What is cost exposure in health care?

Cost exposure is payments people make related to their medical care. There are many ways patients pay – here are a few common ones.

  • Deductible – Patient is responsible for the first, say, $5,000 of their medical care; after this point, the health insurance kicks in. Resets each year.
  • Copay – Patient pays a specific amount, say $25, when having an episode of care.
  • Coinsurance – Patient pays a specified percentage, say 20%, of care.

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Several vaping devices on a table

E-Cigarette Laws that Work for Everyone

By Daniel Aaron

The Trump Administration has retreated from proposed tobacco regulations that experts generally agree would benefit public health. The regulations would have included a ban on flavored e-cigarettes, a favorite of children who use e-cigarettes. Currently millions of youth are estimated to be addicted to e-cigarettes.

The rules also could have reduced nicotine in cigarettes to non-addictive levels. Nicotine is the addicting substance largely responsible for continued smoking. If nicotine were “decoupled” from smoking, smokers might turn to other sources of nicotine, rather than continuing to smoke. Smoking is the leading cause of preventable death in the U.S., killing about 500,000 Americans each year, or just about the number of Americans who died in World War I and World War II combined.

Part of the difficulty in regulating e-cigarettes is that, unlike cigarettes, they offer benefits and harms that differ across generations. This concern is called intergenerational equity. How can a solution be crafted that serves all Americans?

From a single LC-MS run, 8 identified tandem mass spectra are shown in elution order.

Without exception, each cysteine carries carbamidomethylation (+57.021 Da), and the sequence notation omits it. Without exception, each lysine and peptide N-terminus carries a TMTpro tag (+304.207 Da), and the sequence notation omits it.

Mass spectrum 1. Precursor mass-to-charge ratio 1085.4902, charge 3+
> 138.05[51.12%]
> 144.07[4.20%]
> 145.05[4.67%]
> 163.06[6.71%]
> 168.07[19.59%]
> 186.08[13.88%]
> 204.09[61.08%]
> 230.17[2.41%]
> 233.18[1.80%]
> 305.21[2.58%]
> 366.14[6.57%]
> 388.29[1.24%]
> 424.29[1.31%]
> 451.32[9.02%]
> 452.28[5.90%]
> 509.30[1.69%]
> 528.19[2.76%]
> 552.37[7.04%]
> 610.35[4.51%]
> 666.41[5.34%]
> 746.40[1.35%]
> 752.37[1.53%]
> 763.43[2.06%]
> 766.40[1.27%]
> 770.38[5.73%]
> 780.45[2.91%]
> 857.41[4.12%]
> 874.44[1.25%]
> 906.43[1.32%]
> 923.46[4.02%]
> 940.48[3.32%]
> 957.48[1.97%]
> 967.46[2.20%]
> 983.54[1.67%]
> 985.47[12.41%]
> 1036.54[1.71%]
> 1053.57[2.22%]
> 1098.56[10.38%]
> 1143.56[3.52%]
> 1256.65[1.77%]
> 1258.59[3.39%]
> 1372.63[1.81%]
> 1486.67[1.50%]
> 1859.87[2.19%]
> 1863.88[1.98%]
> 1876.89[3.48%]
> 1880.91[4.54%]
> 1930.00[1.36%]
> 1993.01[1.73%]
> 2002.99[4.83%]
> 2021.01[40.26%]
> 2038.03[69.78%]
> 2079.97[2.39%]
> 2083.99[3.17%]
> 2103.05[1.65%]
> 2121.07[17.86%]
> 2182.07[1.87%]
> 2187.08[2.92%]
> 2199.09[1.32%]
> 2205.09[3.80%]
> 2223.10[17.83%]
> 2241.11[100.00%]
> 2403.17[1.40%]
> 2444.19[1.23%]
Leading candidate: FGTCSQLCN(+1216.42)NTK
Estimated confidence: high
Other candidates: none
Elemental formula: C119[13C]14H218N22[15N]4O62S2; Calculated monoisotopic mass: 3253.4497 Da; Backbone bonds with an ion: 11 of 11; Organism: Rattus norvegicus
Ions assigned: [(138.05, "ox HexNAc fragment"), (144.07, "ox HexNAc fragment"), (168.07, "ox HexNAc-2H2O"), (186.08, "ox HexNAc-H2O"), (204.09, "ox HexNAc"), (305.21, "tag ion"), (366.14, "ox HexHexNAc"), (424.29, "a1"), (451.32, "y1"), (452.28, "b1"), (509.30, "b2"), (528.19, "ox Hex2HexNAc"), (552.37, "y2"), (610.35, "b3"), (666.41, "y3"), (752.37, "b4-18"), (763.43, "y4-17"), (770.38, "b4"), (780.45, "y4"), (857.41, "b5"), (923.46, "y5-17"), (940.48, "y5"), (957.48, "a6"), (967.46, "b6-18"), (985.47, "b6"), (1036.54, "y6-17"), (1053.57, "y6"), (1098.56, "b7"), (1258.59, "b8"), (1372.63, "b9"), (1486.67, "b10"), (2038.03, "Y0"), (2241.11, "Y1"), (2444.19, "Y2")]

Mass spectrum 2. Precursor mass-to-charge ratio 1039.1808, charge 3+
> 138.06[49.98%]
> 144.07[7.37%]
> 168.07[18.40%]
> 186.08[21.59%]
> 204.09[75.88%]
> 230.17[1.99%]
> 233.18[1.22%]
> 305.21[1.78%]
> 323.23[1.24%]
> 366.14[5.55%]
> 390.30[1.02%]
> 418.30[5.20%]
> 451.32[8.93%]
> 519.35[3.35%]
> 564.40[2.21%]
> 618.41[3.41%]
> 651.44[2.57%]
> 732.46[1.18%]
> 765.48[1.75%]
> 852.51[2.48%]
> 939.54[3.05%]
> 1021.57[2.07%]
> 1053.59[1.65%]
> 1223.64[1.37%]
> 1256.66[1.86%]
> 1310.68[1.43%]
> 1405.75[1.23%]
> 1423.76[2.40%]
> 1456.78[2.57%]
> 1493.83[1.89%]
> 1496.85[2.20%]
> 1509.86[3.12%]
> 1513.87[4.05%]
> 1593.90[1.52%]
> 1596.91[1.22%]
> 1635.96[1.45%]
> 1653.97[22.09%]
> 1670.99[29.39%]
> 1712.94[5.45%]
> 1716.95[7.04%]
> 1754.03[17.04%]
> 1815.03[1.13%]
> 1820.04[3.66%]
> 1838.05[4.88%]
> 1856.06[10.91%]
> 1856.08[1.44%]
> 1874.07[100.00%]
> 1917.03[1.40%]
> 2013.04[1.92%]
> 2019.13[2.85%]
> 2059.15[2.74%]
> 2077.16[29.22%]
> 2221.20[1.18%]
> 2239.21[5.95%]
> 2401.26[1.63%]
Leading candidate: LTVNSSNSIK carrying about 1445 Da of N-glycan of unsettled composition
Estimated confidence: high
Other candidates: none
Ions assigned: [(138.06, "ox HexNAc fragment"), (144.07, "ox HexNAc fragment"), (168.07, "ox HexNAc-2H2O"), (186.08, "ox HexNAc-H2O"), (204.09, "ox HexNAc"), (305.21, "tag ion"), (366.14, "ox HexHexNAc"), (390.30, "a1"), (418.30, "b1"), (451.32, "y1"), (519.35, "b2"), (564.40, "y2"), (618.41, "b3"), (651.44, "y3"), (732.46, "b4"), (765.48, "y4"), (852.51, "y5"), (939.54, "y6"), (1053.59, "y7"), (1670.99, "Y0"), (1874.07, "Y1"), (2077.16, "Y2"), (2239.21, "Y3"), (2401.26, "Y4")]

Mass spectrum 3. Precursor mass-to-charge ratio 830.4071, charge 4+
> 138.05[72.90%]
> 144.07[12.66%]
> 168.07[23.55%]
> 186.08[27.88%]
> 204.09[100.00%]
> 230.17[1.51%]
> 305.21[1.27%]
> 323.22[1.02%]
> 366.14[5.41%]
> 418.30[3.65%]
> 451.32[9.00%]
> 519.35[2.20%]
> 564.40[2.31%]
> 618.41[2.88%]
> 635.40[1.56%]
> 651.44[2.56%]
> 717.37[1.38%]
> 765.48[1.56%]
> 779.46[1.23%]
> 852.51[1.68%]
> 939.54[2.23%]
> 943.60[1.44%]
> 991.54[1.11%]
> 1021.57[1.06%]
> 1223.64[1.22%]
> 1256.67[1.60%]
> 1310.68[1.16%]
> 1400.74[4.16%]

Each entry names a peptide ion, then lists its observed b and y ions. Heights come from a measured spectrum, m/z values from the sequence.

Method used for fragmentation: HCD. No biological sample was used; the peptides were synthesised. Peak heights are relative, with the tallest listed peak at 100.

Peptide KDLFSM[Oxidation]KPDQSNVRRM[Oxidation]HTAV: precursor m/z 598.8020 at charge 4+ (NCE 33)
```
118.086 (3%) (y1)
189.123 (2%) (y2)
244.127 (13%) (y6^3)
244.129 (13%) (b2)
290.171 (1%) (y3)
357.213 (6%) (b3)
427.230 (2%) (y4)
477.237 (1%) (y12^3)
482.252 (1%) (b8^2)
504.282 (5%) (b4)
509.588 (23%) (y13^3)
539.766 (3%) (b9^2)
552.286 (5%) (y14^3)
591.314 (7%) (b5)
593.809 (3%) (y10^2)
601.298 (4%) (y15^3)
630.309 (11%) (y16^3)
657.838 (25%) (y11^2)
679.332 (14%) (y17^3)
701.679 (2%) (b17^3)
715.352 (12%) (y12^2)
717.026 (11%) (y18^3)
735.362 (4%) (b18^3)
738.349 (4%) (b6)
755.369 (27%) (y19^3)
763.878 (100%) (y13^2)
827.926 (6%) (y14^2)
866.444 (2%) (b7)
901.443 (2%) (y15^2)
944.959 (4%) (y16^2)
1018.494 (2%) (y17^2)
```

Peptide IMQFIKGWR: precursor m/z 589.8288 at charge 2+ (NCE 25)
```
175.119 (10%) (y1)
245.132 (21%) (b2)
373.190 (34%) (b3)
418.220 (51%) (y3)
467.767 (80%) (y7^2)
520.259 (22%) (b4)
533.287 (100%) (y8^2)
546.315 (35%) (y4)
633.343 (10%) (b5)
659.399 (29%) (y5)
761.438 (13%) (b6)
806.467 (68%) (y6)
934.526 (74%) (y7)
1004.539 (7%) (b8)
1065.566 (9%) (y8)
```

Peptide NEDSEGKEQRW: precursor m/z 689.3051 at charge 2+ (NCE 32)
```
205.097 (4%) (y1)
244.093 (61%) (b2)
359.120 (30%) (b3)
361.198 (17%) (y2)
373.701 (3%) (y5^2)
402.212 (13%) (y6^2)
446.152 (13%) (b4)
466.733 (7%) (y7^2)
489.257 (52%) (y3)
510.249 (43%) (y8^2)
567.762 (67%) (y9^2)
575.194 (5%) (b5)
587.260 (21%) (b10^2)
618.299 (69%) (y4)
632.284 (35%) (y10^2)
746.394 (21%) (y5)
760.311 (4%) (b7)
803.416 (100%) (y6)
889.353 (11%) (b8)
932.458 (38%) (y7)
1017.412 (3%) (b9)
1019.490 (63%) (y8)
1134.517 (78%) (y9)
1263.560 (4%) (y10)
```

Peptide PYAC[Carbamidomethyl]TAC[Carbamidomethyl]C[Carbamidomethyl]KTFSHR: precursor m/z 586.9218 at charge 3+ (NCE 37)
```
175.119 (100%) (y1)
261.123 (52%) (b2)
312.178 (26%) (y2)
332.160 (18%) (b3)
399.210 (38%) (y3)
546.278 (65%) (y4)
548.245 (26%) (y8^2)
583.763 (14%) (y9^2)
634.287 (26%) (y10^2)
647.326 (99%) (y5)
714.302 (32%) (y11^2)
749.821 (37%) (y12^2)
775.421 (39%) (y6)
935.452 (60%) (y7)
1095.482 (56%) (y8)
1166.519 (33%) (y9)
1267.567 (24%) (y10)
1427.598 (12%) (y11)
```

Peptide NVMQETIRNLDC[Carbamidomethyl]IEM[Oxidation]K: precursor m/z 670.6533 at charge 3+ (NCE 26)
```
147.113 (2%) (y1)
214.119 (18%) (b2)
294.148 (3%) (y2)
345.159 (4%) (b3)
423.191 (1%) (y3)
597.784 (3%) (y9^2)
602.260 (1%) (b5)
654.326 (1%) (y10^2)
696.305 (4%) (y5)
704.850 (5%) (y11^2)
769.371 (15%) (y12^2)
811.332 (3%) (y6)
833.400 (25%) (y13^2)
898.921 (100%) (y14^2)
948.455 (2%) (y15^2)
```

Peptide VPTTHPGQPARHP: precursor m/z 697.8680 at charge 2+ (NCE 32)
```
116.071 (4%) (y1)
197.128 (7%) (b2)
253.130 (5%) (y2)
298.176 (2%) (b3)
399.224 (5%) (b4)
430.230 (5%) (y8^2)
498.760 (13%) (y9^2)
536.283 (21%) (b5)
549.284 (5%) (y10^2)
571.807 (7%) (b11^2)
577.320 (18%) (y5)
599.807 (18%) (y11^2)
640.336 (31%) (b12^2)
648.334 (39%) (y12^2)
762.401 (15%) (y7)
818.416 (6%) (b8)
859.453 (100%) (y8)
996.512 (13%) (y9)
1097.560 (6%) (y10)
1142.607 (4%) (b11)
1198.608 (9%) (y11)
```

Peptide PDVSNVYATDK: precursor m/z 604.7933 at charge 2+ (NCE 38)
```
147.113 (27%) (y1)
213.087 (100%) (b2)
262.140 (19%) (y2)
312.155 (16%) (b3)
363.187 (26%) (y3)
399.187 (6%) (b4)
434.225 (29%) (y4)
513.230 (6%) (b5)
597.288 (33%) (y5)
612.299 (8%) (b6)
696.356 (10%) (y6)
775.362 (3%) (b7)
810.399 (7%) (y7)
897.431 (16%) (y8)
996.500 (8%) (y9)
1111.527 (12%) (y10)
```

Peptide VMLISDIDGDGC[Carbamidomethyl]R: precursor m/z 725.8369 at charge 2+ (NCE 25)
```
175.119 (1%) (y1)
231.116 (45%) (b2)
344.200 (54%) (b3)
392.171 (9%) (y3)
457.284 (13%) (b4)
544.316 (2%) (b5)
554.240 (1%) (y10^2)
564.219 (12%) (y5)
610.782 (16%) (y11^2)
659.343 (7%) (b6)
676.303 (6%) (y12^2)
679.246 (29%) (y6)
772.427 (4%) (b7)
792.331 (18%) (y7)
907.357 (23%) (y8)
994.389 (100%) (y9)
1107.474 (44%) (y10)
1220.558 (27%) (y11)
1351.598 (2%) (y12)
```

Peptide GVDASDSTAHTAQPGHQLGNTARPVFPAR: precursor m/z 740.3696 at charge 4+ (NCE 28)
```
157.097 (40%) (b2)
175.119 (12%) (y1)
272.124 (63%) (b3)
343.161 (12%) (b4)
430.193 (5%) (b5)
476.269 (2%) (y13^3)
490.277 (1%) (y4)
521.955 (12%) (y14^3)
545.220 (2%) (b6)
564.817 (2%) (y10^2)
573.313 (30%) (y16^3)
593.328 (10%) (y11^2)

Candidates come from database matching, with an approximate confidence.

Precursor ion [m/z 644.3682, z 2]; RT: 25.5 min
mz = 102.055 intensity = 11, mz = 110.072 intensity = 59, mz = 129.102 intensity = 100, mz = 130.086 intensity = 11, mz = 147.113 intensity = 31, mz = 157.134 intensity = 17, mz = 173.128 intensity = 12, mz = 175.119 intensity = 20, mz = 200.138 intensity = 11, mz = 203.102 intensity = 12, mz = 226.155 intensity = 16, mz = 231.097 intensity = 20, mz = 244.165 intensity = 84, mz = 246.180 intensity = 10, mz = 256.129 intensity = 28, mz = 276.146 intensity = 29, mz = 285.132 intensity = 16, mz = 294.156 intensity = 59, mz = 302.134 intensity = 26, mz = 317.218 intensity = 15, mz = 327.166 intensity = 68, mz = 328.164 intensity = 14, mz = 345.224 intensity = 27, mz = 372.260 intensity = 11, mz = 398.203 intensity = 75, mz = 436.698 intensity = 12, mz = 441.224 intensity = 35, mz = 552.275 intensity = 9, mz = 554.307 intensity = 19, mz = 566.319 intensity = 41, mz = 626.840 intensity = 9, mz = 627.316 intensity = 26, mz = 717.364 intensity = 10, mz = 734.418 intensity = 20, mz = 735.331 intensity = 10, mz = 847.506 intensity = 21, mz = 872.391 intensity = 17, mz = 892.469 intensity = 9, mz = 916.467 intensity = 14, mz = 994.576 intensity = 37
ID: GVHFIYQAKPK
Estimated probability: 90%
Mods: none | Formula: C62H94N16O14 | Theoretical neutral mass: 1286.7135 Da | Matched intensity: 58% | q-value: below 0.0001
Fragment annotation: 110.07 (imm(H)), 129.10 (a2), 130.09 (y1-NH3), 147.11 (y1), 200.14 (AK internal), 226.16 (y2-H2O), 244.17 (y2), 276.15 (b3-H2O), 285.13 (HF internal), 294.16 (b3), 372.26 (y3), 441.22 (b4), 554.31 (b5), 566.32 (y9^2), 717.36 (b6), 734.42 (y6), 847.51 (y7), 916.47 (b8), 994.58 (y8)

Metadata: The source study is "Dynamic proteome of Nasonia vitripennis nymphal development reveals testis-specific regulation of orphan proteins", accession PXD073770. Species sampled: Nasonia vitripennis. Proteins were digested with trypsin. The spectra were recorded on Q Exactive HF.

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Ambassador-at-Large Deborah Birx giving a speech from a podium with an American flag and PEPFAR banner in the background

One of the Biggest Public Health Initiatives in History: PEPFAR and HIV

By Daniel Aaron

In October, the Petrie-Flom Center hosted a conference of world-leading experts in HIV/AIDS to discuss one of the biggest public health successes in history: PEPFAR, the President’s Emergency Plan for AIDS Relief. PEPFAR was launched in 2003 in response to a burgeoning global epidemic of HIV. The program offered $2 billion annually, rising to about $7 billion in 2019, to surveil, diagnose, treat, and reduce transmission of HIV around the world.

PEPFAR prevented what could have become an exponentially growing epidemic. It is estimated to have saved more than 17 million lives and avoided millions of new HIV infections. As a result, the speakers at the conference were quick to extol the virtues of the program. Professor Ashish Jha called it an “unmitigated success”; Professor Marc C. Elliott named it a “historic effort”; Dr. Ingrid Katz described PEPFAR as “nothing short of miraculous.”

However, several undercurrents within the conference, as well as more explicit points made by several panelists, suggested the importance of enlarging the discussion beyond PEPFAR itself to include other policies that impact HIV and AIDS, and even other diseases.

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Close up of the Lady of Justice statue

The Privatization of Opioid Litigation

By Dan Aaron

As the opioid litigation continues over the shadow of one of our nation’s most pressing public health crises, some criticism has been levied at private lawyers representing the cities, counties, states, and individuals harmed by the crisis. For example, see the following tweet:

Let’s work out tax and healthcare financing policy county by county, with private lawyers taking a 25% cut every time. Judge Polster seems to like this idea.

The critiques are many, but can be summarized: (1) private lawyers are being enriched; (2) private lawyers are setting opioid policy; (3) private lawyers have misaligned incentives; and (4) private lawyers will not support public health.